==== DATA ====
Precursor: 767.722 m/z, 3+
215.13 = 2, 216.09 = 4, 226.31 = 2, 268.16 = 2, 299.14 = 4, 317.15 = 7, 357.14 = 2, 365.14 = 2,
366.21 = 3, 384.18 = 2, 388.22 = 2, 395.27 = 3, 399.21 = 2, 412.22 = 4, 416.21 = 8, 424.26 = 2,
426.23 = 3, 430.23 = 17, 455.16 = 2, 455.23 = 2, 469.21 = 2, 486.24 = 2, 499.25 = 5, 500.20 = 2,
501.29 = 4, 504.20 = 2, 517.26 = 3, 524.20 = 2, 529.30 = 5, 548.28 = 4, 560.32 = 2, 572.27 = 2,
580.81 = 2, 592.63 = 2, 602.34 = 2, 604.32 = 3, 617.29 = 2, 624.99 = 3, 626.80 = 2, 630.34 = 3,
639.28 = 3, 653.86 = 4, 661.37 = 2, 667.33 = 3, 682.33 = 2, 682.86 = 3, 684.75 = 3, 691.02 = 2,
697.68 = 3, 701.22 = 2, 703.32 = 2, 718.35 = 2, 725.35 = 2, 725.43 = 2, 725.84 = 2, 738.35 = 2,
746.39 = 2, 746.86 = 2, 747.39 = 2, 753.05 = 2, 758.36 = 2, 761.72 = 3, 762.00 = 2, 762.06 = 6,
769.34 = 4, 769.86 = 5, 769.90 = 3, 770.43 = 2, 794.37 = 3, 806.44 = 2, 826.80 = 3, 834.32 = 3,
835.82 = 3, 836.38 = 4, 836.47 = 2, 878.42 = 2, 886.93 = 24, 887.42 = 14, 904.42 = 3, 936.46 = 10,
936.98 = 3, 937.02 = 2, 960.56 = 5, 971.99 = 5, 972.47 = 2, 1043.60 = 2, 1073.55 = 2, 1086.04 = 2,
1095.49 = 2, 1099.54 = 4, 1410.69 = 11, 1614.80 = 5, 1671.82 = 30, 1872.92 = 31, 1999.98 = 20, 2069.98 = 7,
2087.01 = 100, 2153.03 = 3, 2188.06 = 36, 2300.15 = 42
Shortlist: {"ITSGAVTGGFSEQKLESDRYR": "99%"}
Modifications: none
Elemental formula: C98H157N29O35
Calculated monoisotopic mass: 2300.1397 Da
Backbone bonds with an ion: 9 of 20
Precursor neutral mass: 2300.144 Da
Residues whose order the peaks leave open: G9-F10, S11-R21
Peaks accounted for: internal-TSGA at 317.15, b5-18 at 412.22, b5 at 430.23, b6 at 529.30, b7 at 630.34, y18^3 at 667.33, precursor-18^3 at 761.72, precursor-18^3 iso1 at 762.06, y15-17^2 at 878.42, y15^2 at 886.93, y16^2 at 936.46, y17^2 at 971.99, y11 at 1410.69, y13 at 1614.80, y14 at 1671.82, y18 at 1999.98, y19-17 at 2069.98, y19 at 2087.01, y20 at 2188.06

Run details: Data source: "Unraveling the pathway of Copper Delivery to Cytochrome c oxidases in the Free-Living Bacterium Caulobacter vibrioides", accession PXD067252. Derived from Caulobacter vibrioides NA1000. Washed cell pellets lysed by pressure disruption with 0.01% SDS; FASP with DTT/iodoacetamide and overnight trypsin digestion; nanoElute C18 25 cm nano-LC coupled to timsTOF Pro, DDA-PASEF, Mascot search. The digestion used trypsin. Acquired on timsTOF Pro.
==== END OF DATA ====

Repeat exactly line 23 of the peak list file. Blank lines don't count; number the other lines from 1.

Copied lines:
Run details: Data source: "Unraveling the pathway of Copper Delivery to Cytochrome c oxidases in the Free-Living Bacterium Caulobacter vibrioides", accession PXD067252. Derived from Caulobacter vibrioides NA1000. Washed cell pellets lysed by pressure disruption with 0.01% SDS; FASP with DTT/iodoacetamide and overnight trypsin digestion; nanoElute C18 25 cm nano-LC coupled to timsTOF Pro, DDA-PASEF, Mascot search. The digestion used trypsin. Acquired on timsTOF Pro.